BTU: British Thermal Unit – A measurement of heat quantity. One BTU is the amount of heat energy required to raise the temperature of one pound of water one degree Fahrenheit.
Building code: Local laws and ordinances that prescribe how a structure may be constructed or modified.
Cable: Two or more wires inside a protective sheath.
Casing: Frame elements around a door or window opening (trim).
Chair rail: A wall trim piece that runs horizontally at the height of a chair back. Intended to prevent damage to the wall from the chair backs.
Chandelier: An ornate lighting fixture containing several small lamps and hung from the ceiling.
Chlorinated polyvinyl chloride (CPVC): Plastic pipe suitable for both hot and cold water.
Circuit breaker: A mechanical device that protects equipment and people from damage or injury caused by an overloaded circuit. When a breaker senses an overload, it automatically trips, breaking the flow of power in the circuit.
Classic crown molding: Decorative molding used to finish off the look of cabinets.
Claw foot tub: Freestanding tub with four legs shaped like claw feet.
Compact fluorescent (CFL): A bulb with a coiled fluorescent bulb.
Compartmentalized bathroom: A bathroom where the shower and toilet areas are separated by a wall or divider.
Concealed hinge: A hinge inside the end panel making it hidden from the cabinet exterior.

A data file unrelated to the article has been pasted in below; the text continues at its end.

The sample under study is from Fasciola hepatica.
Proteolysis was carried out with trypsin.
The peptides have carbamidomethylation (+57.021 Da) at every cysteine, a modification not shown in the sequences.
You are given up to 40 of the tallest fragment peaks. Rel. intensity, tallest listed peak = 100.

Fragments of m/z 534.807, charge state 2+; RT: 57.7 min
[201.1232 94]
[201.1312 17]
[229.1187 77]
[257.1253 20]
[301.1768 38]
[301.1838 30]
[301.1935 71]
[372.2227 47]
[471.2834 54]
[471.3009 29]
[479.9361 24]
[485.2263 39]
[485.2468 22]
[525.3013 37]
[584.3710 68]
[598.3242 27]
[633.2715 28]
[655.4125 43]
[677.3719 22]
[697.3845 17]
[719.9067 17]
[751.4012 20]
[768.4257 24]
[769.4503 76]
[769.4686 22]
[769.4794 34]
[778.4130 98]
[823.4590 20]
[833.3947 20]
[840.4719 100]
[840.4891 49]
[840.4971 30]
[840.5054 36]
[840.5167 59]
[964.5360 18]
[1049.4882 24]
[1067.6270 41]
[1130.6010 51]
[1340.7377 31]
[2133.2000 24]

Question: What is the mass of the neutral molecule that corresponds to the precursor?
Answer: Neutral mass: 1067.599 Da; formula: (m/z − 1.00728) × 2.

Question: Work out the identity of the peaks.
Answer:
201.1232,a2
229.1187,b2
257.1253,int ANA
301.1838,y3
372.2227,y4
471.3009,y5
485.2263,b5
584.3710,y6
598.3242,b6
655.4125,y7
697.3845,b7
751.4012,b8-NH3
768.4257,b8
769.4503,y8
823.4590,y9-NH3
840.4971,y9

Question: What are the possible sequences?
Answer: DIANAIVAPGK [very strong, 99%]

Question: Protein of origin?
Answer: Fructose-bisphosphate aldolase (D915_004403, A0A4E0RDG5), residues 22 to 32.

Concrete slab: The foundation of a building with no basement or crawl space.
Console sink: A freestanding sink basin supported by legs.
Construction plan: A drawing that shows the existing conditions and changes to be made in a renovation.
Daylighting: The use of natural light to augment or replace artificial lighting. Any opening that permits natural light into a structure.
Decorative overlay: A piece of decorative wood or other material added to a panel or cabinet.
Dormer: A roof structure designed to increase the usable space below or to contain windows.
Drywall: A gypsum-based plaster encased between layers of facing paper. Used to create interior walls and ceilings.
Eco-friendly: Having little or no negative impact on the native ecosystem. Having little or no impact on the native ecosystem.
EER: Energy Efficiency Rating. A standard for rating an appliance’s energy efficiency. The higher the EER number, the more efficient.
Egress: An opening for exiting a room or building.
Elevation: A scale drawing showing the width and height of one wall in a room. An exterior elevation shows the design, style and dimensions of any side of the structure.